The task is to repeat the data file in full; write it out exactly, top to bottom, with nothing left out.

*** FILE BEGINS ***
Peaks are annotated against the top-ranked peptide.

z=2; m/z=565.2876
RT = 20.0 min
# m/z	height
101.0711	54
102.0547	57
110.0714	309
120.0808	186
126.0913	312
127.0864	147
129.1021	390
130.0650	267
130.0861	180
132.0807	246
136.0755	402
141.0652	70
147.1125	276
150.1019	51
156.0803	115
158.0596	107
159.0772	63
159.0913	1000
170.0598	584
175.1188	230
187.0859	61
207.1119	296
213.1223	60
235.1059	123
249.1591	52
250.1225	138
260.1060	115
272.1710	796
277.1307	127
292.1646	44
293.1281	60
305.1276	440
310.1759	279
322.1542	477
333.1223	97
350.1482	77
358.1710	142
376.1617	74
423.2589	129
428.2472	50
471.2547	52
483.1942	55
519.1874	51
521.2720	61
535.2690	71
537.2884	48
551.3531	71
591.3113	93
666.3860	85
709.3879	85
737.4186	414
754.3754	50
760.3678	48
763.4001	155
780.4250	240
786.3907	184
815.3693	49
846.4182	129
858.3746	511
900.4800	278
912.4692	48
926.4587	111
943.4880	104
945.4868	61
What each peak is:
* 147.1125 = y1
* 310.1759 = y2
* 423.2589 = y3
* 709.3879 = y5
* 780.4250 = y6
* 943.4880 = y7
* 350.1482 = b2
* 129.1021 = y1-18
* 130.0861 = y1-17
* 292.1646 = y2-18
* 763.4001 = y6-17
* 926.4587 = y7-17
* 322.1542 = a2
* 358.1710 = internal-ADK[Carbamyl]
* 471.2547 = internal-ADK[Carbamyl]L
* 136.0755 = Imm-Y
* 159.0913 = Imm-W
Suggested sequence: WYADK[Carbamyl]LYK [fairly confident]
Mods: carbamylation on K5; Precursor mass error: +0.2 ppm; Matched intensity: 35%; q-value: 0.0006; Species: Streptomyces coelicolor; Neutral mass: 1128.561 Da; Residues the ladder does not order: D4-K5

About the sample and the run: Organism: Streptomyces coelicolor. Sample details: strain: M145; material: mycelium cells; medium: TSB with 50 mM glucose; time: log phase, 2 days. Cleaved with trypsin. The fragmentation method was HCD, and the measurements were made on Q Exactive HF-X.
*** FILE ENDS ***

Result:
Peaks are annotated against the top-ranked peptide.

z=2; m/z=565.2876
RT = 20.0 min
# m/z	height
101.0711	54
102.0547	57
110.0714	309
120.0808	186
126.0913	312
127.0864	147
129.1021	390
130.0650	267
130.0861	180
132.0807	246
136.0755	402
141.0652	70
147.1125	276
150.1019	51
156.0803	115
158.0596	107
159.0772	63
159.0913	1000
170.0598	584
175.1188	230
187.0859	61
207.1119	296
213.1223	60
235.1059	123
249.1591	52
250.1225	138
260.1060	115
272.1710	796
277.1307	127
292.1646	44
293.1281	60
305.1276	440
310.1759	279
322.1542	477
333.1223	97
350.1482	77
358.1710	142
376.1617	74
423.2589	129
428.2472	50
471.2547	52
483.1942	55
519.1874	51
521.2720	61
535.2690	71
537.2884	48
551.3531	71
591.3113	93
666.3860	85
709.3879	85
737.4186	414
754.3754	50
760.3678	48
763.4001	155
780.4250	240
786.3907	184
815.3693	49
846.4182	129
858.3746	511
900.4800	278
912.4692	48
926.4587	111
943.4880	104
945.4868	61
What each peak is:
* 147.1125 = y1
* 310.1759 = y2
* 423.2589 = y3
* 709.3879 = y5
* 780.4250 = y6
* 943.4880 = y7
* 350.1482 = b2
* 129.1021 = y1-18
* 130.0861 = y1-17
* 292.1646 = y2-18
* 763.4001 = y6-17
* 926.4587 = y7-17
* 322.1542 = a2
* 358.1710 = internal-ADK[Carbamyl]
* 471.2547 = internal-ADK[Carbamyl]L
* 136.0755 = Imm-Y
* 159.0913 = Imm-W
Suggested sequence: WYADK[Carbamyl]LYK [fairly confident]
Mods: carbamylation on K5; Precursor mass error: +0.2 ppm; Matched intensity: 35%; q-value: 0.0006; Species: Streptomyces coelicolor; Neutral mass: 1128.561 Da; Residues the ladder does not order: D4-K5

About the sample and the run: Organism: Streptomyces coelicolor. Sample details: strain: M145; material: mycelium cells; medium: TSB with 50 mM glucose; time: log phase, 2 days. Cleaved with trypsin. The fragmentation method was HCD, and the measurements were made on Q Exactive HF-X.